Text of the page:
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April 11, 2013

Punctuation Junction: Periods, Exclamation Points, and Question Marks

Chelsea blog 2by Chelsea Lee

Punctuation Junction: A series about what happens when punctuation marks collide.

Periods, exclamation points, and question Confusing signsmarks are three types of end punctuation—that is, they indicate the end of a sentence. Two properties of end punctuation are (a) that they are almost never used in combination with one another (even though sometimes it seems like they should be) and (b) that there is a hierarchy among the marks that determines which one you should use for a given sentence.

Follow the guidelines below to ensure you use end punctuation correctly in your APA Style papers.

1. If a sentence seems to call for both a period and an exclamation point or both a period and a question mark, use only the exclamation point or question mark, respectively. These marks are stronger than the period and take its place.

  • Correct: The therapist began the session by asking, “How do you feel today?” The patient replied, “I feel 100% improved!”
  • Incorrect: The therapist began the session by asking, “How do you feel today?”. The patient replied, “I feel 100% improved!”.

2. If a reference title ends in an exclamation point or question mark, this mark takes the place of the period that would have otherwise appeared after the title. These marks are stronger than the period and take its place.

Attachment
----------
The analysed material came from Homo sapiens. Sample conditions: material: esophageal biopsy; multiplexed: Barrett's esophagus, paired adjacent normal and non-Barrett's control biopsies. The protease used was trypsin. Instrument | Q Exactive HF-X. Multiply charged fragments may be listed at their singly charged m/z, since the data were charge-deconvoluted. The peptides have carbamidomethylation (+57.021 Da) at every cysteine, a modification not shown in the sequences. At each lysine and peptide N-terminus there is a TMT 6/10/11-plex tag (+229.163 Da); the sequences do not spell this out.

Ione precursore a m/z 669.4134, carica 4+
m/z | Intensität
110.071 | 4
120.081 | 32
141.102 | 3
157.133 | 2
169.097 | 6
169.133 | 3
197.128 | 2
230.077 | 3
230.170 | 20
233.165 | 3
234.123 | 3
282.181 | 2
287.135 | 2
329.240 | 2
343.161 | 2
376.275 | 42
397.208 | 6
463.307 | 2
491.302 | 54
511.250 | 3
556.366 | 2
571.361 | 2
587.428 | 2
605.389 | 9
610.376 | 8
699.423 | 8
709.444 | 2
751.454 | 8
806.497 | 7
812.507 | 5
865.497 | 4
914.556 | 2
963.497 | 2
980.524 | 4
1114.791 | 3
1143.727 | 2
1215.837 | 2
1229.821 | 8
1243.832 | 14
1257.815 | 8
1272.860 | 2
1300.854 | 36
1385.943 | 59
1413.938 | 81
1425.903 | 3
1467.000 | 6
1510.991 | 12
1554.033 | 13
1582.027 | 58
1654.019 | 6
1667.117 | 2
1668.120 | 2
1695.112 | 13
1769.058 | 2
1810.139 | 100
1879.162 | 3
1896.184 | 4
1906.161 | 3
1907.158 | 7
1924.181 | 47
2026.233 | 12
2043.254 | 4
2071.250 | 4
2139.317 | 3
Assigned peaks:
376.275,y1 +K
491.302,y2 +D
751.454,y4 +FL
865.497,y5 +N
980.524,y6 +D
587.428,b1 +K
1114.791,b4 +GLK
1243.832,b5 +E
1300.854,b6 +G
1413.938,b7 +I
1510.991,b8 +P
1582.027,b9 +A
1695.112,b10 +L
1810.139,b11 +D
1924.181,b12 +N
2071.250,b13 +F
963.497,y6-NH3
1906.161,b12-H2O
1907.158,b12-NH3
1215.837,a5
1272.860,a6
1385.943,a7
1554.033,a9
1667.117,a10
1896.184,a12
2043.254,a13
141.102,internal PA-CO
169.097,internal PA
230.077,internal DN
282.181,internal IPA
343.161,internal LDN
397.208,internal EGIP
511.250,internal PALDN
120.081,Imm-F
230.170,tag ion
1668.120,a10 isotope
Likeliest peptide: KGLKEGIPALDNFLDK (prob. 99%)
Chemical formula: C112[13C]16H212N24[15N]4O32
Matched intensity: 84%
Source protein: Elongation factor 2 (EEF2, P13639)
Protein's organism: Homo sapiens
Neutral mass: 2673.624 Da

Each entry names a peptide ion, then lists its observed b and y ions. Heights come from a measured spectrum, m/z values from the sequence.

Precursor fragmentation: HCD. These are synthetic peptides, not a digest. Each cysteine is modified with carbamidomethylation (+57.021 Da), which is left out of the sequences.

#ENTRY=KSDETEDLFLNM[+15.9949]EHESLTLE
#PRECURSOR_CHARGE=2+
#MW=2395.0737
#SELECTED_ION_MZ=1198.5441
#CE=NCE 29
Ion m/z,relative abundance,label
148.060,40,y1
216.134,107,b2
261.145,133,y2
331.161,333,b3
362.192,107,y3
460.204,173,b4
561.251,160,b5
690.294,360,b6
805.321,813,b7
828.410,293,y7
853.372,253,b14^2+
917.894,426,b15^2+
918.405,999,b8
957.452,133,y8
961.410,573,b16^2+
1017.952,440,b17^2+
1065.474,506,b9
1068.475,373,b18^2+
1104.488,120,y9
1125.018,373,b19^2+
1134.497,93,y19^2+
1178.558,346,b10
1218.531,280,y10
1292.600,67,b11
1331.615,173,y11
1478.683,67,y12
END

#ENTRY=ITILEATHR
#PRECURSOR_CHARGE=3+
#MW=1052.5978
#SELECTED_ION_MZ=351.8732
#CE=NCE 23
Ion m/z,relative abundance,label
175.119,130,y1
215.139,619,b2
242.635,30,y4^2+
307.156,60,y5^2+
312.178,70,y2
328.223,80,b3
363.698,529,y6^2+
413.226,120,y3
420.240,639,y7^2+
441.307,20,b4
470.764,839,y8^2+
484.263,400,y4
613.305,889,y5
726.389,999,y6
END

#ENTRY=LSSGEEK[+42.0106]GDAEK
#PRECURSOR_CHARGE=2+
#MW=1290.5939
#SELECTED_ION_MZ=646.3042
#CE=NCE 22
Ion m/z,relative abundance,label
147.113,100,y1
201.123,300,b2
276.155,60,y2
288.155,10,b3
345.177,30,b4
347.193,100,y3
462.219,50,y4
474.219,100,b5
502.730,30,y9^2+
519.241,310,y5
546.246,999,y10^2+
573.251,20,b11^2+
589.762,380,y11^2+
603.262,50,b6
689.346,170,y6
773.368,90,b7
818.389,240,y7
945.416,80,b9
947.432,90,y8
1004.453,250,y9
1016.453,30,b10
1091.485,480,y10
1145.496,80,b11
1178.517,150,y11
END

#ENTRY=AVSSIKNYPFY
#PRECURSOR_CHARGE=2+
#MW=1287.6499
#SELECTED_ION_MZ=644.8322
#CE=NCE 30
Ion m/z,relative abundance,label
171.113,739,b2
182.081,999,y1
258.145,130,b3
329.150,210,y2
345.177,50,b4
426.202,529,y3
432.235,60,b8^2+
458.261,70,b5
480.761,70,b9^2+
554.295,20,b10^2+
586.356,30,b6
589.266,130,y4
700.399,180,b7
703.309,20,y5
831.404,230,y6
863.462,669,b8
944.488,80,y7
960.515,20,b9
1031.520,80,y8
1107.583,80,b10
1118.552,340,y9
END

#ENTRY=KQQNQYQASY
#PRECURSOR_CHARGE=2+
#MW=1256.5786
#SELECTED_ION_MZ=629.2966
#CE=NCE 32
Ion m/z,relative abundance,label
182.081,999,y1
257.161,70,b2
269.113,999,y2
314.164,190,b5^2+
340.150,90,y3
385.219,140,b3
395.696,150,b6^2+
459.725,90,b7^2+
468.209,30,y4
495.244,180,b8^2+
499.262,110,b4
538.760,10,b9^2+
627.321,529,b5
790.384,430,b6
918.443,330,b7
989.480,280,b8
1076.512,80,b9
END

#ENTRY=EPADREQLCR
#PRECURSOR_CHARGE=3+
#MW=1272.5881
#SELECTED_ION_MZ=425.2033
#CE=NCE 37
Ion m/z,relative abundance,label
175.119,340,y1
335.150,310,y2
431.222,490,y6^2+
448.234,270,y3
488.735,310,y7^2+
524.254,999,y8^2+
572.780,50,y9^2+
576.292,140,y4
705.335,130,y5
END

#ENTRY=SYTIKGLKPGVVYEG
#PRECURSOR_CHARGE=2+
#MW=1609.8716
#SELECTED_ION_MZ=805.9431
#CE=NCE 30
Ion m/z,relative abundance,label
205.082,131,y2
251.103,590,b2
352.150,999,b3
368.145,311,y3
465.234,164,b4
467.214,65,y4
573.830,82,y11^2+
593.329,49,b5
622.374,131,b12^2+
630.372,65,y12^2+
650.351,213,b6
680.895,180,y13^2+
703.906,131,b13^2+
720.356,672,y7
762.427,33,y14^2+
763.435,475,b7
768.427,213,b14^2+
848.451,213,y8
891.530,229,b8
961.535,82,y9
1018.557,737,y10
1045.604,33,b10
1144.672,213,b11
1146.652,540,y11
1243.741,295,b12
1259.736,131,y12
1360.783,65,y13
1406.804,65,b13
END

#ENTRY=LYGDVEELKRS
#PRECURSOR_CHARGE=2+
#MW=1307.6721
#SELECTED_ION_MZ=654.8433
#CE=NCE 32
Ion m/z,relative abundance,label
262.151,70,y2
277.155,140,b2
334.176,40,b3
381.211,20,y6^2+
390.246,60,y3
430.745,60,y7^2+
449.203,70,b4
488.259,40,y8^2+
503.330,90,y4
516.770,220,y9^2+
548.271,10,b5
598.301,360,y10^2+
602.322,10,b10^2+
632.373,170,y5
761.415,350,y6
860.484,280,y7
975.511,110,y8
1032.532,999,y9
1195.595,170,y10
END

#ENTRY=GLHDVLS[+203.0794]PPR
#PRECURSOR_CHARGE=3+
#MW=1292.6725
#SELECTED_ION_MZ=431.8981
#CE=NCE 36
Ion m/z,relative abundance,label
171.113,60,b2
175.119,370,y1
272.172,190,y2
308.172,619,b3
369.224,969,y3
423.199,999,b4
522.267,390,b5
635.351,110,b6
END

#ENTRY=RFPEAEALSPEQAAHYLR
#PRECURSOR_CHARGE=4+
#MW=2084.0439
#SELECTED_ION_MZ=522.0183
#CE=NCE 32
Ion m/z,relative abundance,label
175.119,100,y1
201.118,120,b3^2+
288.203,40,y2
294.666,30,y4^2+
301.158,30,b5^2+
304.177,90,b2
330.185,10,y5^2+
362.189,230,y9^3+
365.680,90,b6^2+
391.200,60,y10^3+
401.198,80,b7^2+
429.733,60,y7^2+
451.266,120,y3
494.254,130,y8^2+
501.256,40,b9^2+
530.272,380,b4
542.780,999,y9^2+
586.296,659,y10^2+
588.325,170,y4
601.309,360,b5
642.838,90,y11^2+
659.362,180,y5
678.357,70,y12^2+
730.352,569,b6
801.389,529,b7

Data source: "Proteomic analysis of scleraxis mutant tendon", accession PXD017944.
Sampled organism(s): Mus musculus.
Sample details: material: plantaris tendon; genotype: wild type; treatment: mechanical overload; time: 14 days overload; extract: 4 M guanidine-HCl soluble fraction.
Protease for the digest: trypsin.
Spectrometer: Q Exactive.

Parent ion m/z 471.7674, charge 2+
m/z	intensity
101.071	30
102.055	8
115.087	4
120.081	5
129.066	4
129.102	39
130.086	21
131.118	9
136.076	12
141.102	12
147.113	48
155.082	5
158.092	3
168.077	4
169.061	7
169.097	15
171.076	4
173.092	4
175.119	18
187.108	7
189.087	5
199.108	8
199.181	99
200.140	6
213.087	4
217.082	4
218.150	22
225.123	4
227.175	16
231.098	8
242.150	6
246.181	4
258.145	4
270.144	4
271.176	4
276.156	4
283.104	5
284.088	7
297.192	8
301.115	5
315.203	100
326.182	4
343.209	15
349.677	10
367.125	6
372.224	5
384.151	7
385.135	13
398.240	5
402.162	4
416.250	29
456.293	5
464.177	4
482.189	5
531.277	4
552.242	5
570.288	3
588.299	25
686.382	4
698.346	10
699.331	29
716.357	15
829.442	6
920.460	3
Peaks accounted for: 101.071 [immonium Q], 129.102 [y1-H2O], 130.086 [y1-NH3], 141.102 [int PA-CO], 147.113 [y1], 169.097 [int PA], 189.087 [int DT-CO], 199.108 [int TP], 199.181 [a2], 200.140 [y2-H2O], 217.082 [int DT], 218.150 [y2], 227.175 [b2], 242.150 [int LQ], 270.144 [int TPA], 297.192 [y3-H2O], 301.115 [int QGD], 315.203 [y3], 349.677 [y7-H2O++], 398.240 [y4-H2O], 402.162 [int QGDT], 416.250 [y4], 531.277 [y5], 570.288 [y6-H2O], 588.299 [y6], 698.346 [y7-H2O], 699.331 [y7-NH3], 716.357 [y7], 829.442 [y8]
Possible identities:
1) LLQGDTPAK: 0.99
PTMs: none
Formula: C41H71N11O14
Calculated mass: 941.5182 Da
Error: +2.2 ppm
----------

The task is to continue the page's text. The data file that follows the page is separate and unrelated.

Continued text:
• Correct: Raftopoulos, A. (2009). Cognition and perception: How do psychology and neural science inform philosophy? Cambridge, MA: MIT Press.
  • Incorrect: Raftopoulos, A. (2009). Cognition and perception: How do psychology and neural science inform philosophy?. Cambridge, MA: MIT Press.

3. Only the exclamation point and question mark can ever appear in combination, to indicate an exclamatory question (this will rarely be used in an academic paper, however).

  • Correct: When the professor told John he would have to repeat the psychology course, John’s eyes grew wide as he exclaimed, “What?!” Then he ran from the room.
  • Incorrect: When the professor told John he would have to repeat the psychology course, John’s eyes grew wide as he exclaimed, “What?!.” Then he ran from the room.

For more on periods, see §4.02 of the APA Publication Manual.

Keep an eye out for more Punctuation Junction posts coming soon!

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